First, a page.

Welcome to our weekly round-up, where we delve into the mainstream media's hospitality industry coverage. This article is crafted to inform you about the latest news, trends, and developments in the sector. We've handpicked articles from reputable sources that shed light on the dynamic and evolving world of hospitality. Our selection criteria focus on each story's significance, relevance, and impact, ensuring a comprehensive understanding of the industry's current state.
Andy Burnham backs calls for VAT cut - but told 'it ain't going to happen'
9 February 2024, Joseph Timan, Manchester Evening News
Greater Manchester Mayor Andy Burnham has publicly supported reducing VAT to 10% for the hospitality sector, speaking at the Night Time Economy Summit. This stance goes beyond the earlier suggestion by Sacha Lord, his night-time economy adviser, to lower VAT from 20% to 12.5%, the rate temporarily set post-pandemic. The proposal received backing from the mayors of Liverpool City Region and West Yorkshire, Steve Rotheram and Tracy Brabin, respectively. However, West Midlands Mayor Andy Street countered, expressing doubt about the feasibility of such a cut in the upcoming budget, instead discussing alternatives like reducing employer contributions to national insurance amid rising National Living Wage costs. The call for VAT reduction comes amidst numerous closures within Greater Manchester's hospitality industry, attributed to pandemic aftershocks and increasing energy bills. Burnham, Rotheram, and Brabin advocate for continued support for the sector, including improvements in public transport to aid accessibility to hospitality venues.
Man, 28, sues McDonald's after claiming Big Mac almost killed him
10 February 2024, Liam Buckler & Nisha Mal, Wales Online
By Phil Nash from Wikimedia Commons CC BY-SA 4.0 & GFDLViews, CC BY-SA 4.0, via Wikimedia Commons
In a shocking incident reported by Wales Online, Charles Olsen, 28, is taking legal action against McDonald's after experiencing a life-threatening allergic reaction to a Big Mac ordered through DoorDash. Despite requesting "no American cheese" due to his severe milk allergy, Olsen suffered anaphylaxis upon consuming the burger. The lawsuit, filed in February 2021, highlights the absence of allergy warnings and cross-contamination precautions on McDonald's ordering platform. Olsen, covered in hives and struggling to breathe, was urgently hospitalised. Through his lawyers, Olsen expressed frustration over handling food allergies by establishments, advocating for clear allergy listings, options for indicating allergies upon ordering, and proper staff training. McDonald's has yet to comment on the lawsuit, which seeks to compel the fast-food giant to implement comprehensive food and allergy policies. The franchise owner emphasised customer safety as their utmost priority, stating they are seriously reviewing the claims.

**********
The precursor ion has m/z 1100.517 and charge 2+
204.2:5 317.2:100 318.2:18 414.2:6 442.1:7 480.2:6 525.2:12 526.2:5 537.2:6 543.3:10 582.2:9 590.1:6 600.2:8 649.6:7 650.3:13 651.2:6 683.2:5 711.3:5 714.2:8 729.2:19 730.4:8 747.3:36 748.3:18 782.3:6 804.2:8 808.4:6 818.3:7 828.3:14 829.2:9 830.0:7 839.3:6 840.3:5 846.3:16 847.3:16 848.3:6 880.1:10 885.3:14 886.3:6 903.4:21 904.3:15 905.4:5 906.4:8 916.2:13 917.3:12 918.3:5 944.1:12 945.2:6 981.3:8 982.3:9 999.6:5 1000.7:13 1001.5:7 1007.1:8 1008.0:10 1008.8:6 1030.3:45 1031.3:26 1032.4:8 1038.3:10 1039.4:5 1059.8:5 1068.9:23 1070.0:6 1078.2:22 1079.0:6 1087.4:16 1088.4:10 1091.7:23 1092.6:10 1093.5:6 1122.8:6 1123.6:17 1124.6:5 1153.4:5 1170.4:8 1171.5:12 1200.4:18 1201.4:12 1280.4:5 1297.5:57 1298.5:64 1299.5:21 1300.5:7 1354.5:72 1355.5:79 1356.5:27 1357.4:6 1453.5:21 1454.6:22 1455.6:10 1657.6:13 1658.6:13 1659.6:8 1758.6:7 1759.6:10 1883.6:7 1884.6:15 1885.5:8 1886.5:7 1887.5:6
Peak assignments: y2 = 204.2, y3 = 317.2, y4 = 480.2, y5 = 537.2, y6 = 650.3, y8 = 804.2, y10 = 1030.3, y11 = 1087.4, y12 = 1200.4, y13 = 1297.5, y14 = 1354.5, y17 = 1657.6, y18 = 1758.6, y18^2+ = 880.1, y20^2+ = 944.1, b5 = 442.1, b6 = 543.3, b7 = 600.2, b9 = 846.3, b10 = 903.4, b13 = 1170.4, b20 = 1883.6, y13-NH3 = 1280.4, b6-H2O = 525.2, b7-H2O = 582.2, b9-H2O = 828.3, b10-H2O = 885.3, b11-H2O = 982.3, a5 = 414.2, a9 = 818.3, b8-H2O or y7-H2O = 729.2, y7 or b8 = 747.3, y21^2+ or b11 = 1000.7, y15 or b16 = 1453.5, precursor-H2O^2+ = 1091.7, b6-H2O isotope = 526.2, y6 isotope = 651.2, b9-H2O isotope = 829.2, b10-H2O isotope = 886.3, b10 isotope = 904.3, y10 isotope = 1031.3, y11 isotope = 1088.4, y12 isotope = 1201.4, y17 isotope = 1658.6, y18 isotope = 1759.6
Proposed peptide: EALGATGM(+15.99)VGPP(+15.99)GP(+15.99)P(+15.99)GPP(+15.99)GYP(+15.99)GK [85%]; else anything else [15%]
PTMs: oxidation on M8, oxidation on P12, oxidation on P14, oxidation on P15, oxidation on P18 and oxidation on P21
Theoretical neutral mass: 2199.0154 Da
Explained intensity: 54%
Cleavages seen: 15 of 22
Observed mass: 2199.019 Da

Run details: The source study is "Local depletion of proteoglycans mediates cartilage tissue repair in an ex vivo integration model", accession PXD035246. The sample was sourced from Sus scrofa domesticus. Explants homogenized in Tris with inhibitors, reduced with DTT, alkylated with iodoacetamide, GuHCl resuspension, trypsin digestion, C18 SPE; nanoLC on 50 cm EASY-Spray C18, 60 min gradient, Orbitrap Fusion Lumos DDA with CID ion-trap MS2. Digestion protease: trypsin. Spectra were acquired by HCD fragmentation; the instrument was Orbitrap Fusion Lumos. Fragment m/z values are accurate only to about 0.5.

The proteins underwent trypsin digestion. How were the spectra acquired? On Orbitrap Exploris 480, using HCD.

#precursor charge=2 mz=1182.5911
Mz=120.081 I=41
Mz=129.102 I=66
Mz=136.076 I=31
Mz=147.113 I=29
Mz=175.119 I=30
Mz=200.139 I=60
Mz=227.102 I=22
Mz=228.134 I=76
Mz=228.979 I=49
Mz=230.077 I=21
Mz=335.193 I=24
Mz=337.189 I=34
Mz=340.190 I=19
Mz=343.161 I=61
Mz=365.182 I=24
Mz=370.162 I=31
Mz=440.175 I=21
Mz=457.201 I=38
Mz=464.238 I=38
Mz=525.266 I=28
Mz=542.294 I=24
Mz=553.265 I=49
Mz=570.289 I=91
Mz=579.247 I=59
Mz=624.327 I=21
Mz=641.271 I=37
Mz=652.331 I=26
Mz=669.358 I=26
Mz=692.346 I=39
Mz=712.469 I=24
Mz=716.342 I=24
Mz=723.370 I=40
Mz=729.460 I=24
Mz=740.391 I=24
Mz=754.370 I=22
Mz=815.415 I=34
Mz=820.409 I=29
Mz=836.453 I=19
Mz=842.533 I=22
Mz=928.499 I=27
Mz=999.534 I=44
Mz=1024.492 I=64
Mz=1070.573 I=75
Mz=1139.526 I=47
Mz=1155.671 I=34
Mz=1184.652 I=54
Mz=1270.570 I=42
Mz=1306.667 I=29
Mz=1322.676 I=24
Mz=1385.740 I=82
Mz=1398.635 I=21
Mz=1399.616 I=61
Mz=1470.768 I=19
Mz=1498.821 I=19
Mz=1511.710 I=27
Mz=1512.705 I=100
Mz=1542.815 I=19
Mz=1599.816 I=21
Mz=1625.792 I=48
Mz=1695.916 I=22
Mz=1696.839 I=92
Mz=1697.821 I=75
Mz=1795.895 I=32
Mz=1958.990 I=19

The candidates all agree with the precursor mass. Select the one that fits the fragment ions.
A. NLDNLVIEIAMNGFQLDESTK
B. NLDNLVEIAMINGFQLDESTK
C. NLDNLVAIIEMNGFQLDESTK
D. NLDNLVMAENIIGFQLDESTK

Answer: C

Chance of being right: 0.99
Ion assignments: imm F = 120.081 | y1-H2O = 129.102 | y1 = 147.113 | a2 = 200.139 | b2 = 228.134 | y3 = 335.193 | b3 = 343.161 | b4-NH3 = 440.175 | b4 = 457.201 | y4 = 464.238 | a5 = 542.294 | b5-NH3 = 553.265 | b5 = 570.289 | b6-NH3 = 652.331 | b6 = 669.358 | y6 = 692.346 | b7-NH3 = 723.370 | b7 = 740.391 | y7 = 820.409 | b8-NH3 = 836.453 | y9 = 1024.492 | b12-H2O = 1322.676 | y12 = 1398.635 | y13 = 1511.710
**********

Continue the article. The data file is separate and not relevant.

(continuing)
Super Bowl: Uber Eats advert criticised for peanut allergy joke
08 February 2024, Ashleigh Swan, BBC
Uber Eats has come under fire for its recent Super Bowl advertisement, accused of making light of peanut allergies. In the advert, which features celebrities including Jennifer Aniston and David Schwimmer and David and Victoria Beckham, a man is shown allergic to peanut butter, questioning, "Are there peanuts in peanut butter?" The Food Allergy Research & Education (FARE) charity and Food Allergy Canada have criticised the ad, highlighting the severe nature of food allergies and the potential for such jokes to encourage bullying. Despite the controversy, one affected individual saw an opportunity for Uber Eats to commit more to the food allergy community. The ad, part of the Super Bowl's highly anticipated commercial lineup, has sparked a significant backlash, calling Uber Eats to edit or remove the offensive content.
Sainsbury's announces cost-cutting drive in 'next level' changes
07 February 2024, Isabella Fish & Alex Ralph, The Times
In a significant strategic move, Sainsbury's, the UK's second-largest supermarket chain, has announced plans to slash costs by £1 billion over the next three years while launching a £200 million share buyback scheme. This initiative, part of the company's broader strategy to provide more choice and consistent value for shoppers, also involves refining its loyalty scheme and committing to a progressive dividend policy from the next financial year. Despite some opposition from a top shareholder regarding the share buyback, CEO Simon Roberts emphasises a balanced approach to shareholder value. The strategy builds on Roberts' "food first" focus, aimed at combating competition from discounters like Aldi and Lidl by prioritising food quality and availability. The company reported a 7.4% sales increase in the 16 weeks leading to January 6, highlighting its market share gain. Sainsbury's plans include significant investments in store remodelling for food space expansion, closing standalone Argos stores, adding convenience stores, and enhancing automation and electric vehicle charging facilities. Despite the scale of these plans, no job cuts have been announced. This move comes amid scrutiny from the Competition and Markets Authority over supermarket loyalty schemes, with Sainsbury's pledging cooperation.